A New Twist On The Secret Garden

The second garden we visited as part of the Garden Bloggers’ Fling was something of a secret garden. Like the garden in the novel by Frances Burnett, this garden is hidden away. Not on an English estate, but rather in an apartment building courtyard in a slightly dicey part of San Francisco. To get there, you have to traipse through corridors and down stairs.

Organic Mechanics

Unlike the fictional garden, this secret garden is joyously quirky and beautifully maintained. It is the garden of James Pettigrew and Sean Stout, proprietors of the garden design firm Organic Mechanics.

This garden is defined in part by the eclectic assortment of found objects displayed throughout.

Organic Mechanics

Organic Mechanics
Time seems to stand still in the secret garden … or is that clock broken?

Vertical space is used to soften the feel of the surrounding apartment walls.

Organic Mechanics

Organic Mechanics

There are water features, of course.

Organic Mechanics

Lots of green in this mostly shady garden, but splashes of color, too.

Organic Mechanics

A gathering place for people, and a retreat for the individual.

Organic Mechanics

A metal gate and wire fence divides the garden into rooms.

Organic Mechanics

There are tranquil scenes that balance the quirkiness.

Organic Mechanics

Organic Mechanics

OK, enough tranquility. Bring on the quirky stuff.

Organic Mechanics

 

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Even a hole in the pavement is an opportunity to exercise some creativity.

Organic Mechanics

Mexican Marigold (Tagetes lucida). I didn’t know there were Marigolds the size of shrubs. The leaves of this plant, which is also called Mexican Tarragon and is used as an herb, have a lemon fragrance.

Organic Mechanics

James Pettigrew and Sean Stout, with feathered friend.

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Do you have a favorite enclosed or secret garden?

40 Comments on “A New Twist On The Secret Garden

  1. I do :), it’s actually not too far and full of interest on every corner, can be visited too: Jardin La Mothe, it’s a “jardin remarquable” near Villefranche, Aveyron/France. Never tire of it…

    • Just looked it up, sounds wonderful! We will be in France in September but will not be able to get there, dammit. Someone needs to pay me to travel and visit gardens full time!

  2. Jason, you’ve shown us one more garden, full of ideas, decorations, structures, furniture, etc. Thank you!
    Sorry, I have no secret garden but… if I make the high fence around mine, may be..

    • I think it was carried in over a period of years. Most of the items came from demolished buildings. I have to wonder about that platform for the votive candles …

  3. I love secret gardens…either enclosed or in a forgotten corner of a garden. There is something very magical about such spaces. It is great to see examples of creativity and ingenuity in such spaces.

  4. Secret gardens are such surprise sanctuaries from the outside world. So happy to get a peek into THIS one!

  5. I love that fireplace mantel–not everyone can pull off so much quirk but I love this one.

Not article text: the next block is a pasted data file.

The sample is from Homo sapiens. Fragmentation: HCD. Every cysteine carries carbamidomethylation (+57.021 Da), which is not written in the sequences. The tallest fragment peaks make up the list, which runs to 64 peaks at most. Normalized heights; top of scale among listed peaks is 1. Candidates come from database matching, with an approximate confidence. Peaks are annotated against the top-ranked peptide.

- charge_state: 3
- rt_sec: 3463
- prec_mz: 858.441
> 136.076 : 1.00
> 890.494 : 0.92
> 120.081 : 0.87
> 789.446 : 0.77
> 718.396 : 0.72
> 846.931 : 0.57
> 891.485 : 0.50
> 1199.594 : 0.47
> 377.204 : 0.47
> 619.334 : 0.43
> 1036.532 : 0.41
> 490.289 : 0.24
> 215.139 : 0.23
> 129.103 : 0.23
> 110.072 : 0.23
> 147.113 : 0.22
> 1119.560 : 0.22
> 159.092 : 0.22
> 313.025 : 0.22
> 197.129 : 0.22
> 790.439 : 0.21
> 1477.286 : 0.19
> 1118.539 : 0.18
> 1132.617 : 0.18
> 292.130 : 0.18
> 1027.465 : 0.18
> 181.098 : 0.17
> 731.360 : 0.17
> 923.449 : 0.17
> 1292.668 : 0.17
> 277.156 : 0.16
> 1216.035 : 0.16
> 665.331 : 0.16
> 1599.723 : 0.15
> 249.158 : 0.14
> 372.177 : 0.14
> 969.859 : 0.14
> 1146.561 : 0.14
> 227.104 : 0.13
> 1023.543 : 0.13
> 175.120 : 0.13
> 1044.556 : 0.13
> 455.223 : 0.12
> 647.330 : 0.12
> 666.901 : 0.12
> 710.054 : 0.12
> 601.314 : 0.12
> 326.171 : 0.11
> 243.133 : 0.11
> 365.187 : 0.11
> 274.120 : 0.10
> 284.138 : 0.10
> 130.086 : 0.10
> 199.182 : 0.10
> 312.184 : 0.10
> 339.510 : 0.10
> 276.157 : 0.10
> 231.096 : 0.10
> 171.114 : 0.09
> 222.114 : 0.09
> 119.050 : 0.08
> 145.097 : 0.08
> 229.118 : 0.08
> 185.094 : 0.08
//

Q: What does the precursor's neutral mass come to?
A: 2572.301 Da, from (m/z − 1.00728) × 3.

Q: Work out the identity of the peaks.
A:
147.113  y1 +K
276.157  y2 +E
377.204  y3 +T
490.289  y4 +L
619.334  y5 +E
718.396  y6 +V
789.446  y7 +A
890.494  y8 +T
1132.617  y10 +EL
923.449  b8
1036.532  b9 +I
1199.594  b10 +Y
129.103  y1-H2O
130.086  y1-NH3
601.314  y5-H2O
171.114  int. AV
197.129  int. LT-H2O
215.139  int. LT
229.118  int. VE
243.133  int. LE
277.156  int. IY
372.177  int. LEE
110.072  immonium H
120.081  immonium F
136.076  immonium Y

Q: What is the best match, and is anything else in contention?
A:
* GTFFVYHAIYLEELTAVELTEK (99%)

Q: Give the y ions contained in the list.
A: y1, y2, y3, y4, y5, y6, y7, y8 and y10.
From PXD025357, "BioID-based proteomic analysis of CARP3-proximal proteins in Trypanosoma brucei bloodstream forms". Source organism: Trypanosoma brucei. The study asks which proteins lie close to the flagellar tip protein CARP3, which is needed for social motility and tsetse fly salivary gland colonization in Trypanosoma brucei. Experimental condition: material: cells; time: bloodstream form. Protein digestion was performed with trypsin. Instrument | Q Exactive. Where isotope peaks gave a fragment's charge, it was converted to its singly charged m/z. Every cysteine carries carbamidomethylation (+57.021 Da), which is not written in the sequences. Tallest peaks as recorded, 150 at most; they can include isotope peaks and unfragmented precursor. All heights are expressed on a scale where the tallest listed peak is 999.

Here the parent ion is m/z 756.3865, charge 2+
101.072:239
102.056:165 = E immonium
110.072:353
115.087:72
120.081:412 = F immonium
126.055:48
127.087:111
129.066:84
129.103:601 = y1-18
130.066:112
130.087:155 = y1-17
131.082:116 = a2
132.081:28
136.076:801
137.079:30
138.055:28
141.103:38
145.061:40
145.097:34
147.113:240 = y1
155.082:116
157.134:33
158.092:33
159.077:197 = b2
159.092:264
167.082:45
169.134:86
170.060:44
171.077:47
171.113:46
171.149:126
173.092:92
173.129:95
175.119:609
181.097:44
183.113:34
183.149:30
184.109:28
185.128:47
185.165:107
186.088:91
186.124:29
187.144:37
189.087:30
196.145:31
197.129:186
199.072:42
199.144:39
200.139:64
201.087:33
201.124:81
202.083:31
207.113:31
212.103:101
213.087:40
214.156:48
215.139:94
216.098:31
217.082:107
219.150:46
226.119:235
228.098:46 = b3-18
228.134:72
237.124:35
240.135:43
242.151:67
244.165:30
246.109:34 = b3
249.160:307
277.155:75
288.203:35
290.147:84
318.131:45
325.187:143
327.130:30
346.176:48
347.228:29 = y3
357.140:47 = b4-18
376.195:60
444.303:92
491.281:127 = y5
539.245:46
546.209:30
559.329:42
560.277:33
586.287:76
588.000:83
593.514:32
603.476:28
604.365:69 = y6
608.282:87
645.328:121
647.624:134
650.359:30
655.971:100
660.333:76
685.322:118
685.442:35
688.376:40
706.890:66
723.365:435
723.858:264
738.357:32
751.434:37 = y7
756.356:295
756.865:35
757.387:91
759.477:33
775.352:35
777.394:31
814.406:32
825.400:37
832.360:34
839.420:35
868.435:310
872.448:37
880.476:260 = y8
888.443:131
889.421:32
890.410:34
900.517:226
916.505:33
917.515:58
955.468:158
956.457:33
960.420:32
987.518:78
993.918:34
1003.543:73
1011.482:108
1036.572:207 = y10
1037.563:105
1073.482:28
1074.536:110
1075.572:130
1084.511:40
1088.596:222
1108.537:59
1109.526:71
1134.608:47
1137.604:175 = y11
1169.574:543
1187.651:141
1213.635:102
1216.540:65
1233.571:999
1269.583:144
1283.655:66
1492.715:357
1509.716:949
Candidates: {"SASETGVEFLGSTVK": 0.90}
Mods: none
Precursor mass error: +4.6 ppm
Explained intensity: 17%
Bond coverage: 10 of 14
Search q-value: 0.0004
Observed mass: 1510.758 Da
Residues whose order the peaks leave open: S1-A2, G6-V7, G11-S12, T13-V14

• Yes, the density of quirk per cubic foot was extremely high, but I really did enjoy it. The quirkiness was fun in part because there was no pretentiousness.

  6. I love that passersby would have no idea that this garden exists. That part of the city is so densely populated and covered with concrete. What a wonderful surprise to see such a creative secret garden. The organizers of the event sure did a great job of showing us a wide variety of gardens. Did you find seeing so many cool plants that aren’t hardy in your area frustrating or was it interesting, kind of like visiting a conservatory? It was sure a pleasure meeting you both!

    • Great meeting you! I loved this very urban secret garden. I told Jason he had to use the photo of the hole in the crumbling pavement which had been turned to art.

      It was a little daunting seeing so many plants we can’t use here. But I am now thinking of buying one for my friend’s garden in Berkeley – those succulents that look like roses.

    • Mostly all the new plants were just interesting, though I would really love to grow that jasmine and some of the roses that are not hardy here. Great meeting you – looking forward to Portland!

  7. That hole in the pavement is genius!!! Seriously! And the use of metal in their art pieces really fit this space…that gate is spectacular too! So very lovely!

  8. That building does not look run down at all. What a majestic garden. Pettigrew! I thought such surnames from Harry Potter character were either fictional or could be found only in the UK. What’s that doing here in the US!!??

  9. I’m really enjoying attending the Garden Blogger Fling virtually through your website. Thanks for reporting back on it. I actually do have a secret garden although I never thought of it as such before. It is tucked away on the side of my house and you have to go through this rose covered archway to get to it. It is my favorite part of the backyard. I love all the quirky accents in this particular yard. Is that tree with the red bark an arbutus/madrone tree??

  10. This is one of my favourite gardens from the trip. I loved all the use of reclaimed stuff and the shadiness.

  11. Hi Jason, I love the first picture of the tantalising glimpse of the garden through the doorway. It’s a very atmospheric shot.

  12. I like the quirky stuff, and when I imagine Bay area gardens, that is one of the adjectives that pops into my head. I have read ahead and enjoyed all of your Fling posts, they make me wish I could have worked it out to attend.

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